One of the most – cough – discussed posts we’ve had on Queer Romance Month recently has been about the happy ever after in queer romance. What the post, and the responses to the post, highlighted for me was just how complex and emotive this issue is. And while that would probably make any normal person STFU, I’d kind of like to talk about it. So the next two QRM-inspired posts for AAR are going to be about the HEA: in this one I’m going to ponder what HEA means in the context of queer romances, and in the companion post next week, KJ Charles is going to talk about why the HEA is valuable and necessary on its own terms.
Before I get into it, however, I would like to clarify that I have no issues with the way in which the romance genre is currently understood and defined. Romance as a concept is a very broad and nebulous thing, but, if we take genre to be, in essence, a publishing construct that tells us what we’re getting, then I am fairly comfortable with the idea that a genre romance is, unchangeably, and at its heart a “central love story with a happy ending”. Romance often comes under attack for being described in a way that seems to imply a formulaic structure, but actually most genres work that way. Thrillers are defined by there being a threat that is confronted and overcome. Horror, by contrast, is defined by there being a threat that is confronted and not overcome. Mysteries are defined by there being a mystery that is posed and solved.
Usefully, I think you can make a strong analogy between the revelation at the end of a mystery and the Happy Ever After at the end of a romance. And, yes, you could write a story in which a mystery was a raised and was never resolved (The Name of the Rose, The New York Trilogy and even The Curious Incident of the Dog in the Night-Time all spring to mind) but it wouldn’t really be genre mystery, it would be literary fiction using the modes of mystery storytelling. Just as many romance readers read romances to feel good, many mystery readers read mysteries to play along at home, and not finding out whether you got the answer right would be deeply frustrating.
To me, the history of the mystery novel provides an interesting counterpoint to the current discussion about the position of queer romance within romance, especially as it relates to the HEA. For much of the early twentieth century, the mystery novel (or the detective novel if you prefer) was dominated by a tradition that had its roots in likes of Murder in the Rue Morgue, Mystery of the Yellow Room and The Moonstone and traced its lineage through Sherlock Holmes to Poirot and Miss Marple. The revelation in what you might call the British Country House Mystery was a distinctly amateur and a distinctly upper class affair. It’s a quirky educated man gathering all the suspects together in the Chinese Drawing Room of Waverly Manor and declaring with absolute authority: “So, you see, it is only possible for the killer to be the victim’s sister, Lady Penelope Stoatthrottler.”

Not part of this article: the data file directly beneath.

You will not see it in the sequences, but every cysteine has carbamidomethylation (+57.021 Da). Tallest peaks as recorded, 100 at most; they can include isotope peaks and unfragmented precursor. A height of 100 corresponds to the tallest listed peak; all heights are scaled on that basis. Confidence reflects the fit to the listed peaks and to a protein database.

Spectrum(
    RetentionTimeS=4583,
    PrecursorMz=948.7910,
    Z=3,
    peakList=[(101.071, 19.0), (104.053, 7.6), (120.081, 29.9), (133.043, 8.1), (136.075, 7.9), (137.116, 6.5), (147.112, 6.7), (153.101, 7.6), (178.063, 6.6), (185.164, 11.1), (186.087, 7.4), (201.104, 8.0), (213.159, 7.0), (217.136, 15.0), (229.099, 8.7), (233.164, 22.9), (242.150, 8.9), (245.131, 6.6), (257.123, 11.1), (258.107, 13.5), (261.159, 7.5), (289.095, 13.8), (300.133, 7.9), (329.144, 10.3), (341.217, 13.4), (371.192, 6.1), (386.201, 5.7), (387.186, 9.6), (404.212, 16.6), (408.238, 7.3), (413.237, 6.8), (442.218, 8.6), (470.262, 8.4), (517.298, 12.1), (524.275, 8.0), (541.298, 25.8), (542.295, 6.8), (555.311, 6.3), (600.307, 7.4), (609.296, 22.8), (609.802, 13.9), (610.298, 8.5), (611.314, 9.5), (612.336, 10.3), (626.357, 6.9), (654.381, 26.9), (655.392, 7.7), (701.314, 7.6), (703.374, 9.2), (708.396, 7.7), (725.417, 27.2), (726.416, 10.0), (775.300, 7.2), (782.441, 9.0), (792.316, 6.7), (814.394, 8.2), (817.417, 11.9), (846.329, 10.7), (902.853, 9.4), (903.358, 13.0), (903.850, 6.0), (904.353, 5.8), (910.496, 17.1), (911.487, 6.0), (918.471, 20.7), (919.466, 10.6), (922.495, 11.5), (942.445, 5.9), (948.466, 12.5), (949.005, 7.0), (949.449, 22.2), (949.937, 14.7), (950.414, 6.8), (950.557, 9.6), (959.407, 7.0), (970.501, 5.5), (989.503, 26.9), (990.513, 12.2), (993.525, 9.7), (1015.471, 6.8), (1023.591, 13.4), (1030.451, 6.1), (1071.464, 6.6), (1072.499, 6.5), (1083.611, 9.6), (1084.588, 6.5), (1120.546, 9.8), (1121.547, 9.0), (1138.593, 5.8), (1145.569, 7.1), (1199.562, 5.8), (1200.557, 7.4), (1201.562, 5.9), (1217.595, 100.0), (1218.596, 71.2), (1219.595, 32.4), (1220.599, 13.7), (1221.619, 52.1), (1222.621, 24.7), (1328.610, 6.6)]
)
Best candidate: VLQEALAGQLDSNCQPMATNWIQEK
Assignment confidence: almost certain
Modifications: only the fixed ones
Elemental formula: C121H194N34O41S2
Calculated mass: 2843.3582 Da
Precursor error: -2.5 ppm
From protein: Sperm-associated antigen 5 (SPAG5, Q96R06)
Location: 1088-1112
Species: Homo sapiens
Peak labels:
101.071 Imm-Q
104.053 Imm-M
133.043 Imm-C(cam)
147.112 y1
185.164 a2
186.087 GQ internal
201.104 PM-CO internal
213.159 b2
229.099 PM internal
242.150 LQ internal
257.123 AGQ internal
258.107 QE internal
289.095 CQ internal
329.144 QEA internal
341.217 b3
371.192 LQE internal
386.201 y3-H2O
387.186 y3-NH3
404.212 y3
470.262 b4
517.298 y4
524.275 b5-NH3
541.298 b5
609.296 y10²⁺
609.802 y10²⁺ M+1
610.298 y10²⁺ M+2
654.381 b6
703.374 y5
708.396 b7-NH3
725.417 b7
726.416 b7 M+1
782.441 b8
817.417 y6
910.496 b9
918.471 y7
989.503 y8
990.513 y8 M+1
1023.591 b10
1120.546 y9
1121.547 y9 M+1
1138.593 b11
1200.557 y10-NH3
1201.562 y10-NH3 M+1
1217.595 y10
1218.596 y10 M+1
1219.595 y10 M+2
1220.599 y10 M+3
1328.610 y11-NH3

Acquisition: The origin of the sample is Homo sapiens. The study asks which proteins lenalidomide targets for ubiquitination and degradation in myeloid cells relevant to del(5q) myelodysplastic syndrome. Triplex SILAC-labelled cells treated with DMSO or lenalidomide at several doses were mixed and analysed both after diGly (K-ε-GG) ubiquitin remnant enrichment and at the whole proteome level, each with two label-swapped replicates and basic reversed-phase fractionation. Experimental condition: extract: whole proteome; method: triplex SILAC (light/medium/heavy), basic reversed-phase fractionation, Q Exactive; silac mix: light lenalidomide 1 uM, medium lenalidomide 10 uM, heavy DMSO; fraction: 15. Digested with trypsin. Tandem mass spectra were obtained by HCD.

When the genre migrated to America the old forms no longer really fit. The USA has a notable shortage of manor houses, mysterious bequests and posh twits with too much time on their hands. What it does have, however, are mean streets down which must walk a man who is himself not mean. The American detective story gave us a new breed of hero who embodied a new set of values. Whereas the classic British detective story is all about the world being restored to its natural and hierarchical order, the hardboiled detective story is all about a lonely individual’s attempt to make sense of a fundamentally lawless world. While the setting changed and the characters changed, the basic structure of the narrative didn’t: there was still a mystery (or a crime), there was still an investigation, and there was still a revelation. The important thing is that the style adapted to suit a new subject and a new audience, but in a way that left the heart of the genre intact.
To bring this back to romance, I would argue that opening the romance genre up to queer stories is analogous to opening the detective genre to American stories. All the key features remain the same but they may wind up looking very different in their new context. Insofar as a happy ending is a definitional part of genre romance, it is a definitional part of queer genre romance, but a happy ending in a queer relationship cannot be defined solely by reference to heteronormative conventions. As part of the discussion over on QRM, Kaetrin essentially defined the HEA as: “Together and alive